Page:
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The purpose of this study is to evaluate the methodologies employed in counting and estimating Native harvests, to assess the utility of existing data, and to recommend improvements for future data collection, management, analysis, and use. The primary geographic focus of this study is the Northwest Territories, where comprehensive surveys are currently underway.
ABSTRACT. Native harvest statistics are counts, or estimates, of the number of animals by category taken by a specific group of native people during a specific time period. These statistics are significant for basic research in the social and biological sciences, for public policy and for the resolution on environmental conflicts in the North. This paper reviews and assesses two common sources of native harvest data- administrative and monitoring records, and special-purpose studies - and provides an extensive bibliography for the latter. Native harvest data are normally obtained by recall survey rather than direct observation. The existing data base is therefore evaluated in terms of the methodological norms of social surveys, with particular attention to precision and uniformity of survey parameters and interview terminology, sampling procedures, non-response bias and response bias. Despite some lack of methodological rigour, especially regarding parameters, terminology and projection from reported harvest, it is, concluded that the existing body of information may be used to recreate an historical statistical series of substantial breadth and depth, useful for both socio-economic and biological research purposes.
This report provides an assessment of the options for collecting statistical data on wildlife harvesting in Nunavut. The authors provide 19 recommendations on topics listed below which parties need to consider in harvest data collection.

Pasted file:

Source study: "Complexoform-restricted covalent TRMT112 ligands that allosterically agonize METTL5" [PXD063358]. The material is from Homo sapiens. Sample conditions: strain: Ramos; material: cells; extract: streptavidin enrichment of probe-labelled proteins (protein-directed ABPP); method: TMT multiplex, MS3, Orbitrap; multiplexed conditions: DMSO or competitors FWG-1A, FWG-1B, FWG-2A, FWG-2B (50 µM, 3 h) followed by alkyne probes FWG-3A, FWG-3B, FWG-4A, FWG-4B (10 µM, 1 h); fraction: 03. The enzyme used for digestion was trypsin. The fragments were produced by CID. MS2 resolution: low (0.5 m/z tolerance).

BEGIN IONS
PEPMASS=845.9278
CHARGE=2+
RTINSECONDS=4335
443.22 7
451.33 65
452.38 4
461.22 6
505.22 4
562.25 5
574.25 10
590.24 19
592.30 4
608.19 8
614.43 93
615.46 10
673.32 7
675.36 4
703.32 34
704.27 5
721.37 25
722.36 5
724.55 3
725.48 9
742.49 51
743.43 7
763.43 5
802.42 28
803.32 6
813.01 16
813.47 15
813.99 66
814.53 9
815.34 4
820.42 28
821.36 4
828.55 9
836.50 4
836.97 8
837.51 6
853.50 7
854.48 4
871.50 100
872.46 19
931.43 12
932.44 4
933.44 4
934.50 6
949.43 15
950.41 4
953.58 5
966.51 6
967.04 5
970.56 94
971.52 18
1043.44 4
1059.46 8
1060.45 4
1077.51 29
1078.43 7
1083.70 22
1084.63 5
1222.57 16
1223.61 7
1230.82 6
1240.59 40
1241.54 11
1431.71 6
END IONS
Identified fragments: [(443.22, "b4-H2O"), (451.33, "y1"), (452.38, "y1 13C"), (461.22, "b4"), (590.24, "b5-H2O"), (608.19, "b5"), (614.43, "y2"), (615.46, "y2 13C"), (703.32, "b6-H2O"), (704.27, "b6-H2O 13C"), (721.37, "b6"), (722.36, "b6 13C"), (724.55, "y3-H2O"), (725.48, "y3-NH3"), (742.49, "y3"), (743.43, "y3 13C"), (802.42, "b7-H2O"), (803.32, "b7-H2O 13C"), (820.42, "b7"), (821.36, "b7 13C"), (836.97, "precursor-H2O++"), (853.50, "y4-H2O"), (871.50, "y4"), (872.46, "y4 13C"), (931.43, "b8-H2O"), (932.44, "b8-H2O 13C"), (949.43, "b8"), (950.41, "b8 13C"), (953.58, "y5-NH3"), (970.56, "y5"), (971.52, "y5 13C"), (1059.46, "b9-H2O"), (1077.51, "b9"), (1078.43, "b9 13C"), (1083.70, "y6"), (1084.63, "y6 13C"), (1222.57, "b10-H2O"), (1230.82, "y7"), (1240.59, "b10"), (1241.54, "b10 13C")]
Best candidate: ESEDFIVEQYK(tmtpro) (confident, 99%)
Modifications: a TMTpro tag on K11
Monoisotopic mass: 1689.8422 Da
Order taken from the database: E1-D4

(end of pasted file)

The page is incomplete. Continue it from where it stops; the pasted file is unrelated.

This paper examines biodiversity monitoring in the context of a community wildlife management program developed with the indigenous organization, the Capitanı´a del Alto y Bajo Isoso. Hunter self-monitoring (100–150 hunters per month) combined with monthly activity records for potential hunters (7637 observed hunter-months) permit estimations of total offtakes of subsistence game species for 1996–2003, as well as catch-per-unit-effort over the same time period. These data show considerable fluctuations from year to year and no declining trends that would suggest over-hunting. Monitoring populations of multiple game species can be relatively expensive, even with the voluntary support of hunters, considering data collection and analysis, as well as presentation and discussion through community meetings. At the same time, monitoring does not provide highly accurate assessments of short-term changes in wildlife resources. However, relatively simple participatory methods are important for generating information on long-term trends and for creating a context for community discussion of formal wildlife management.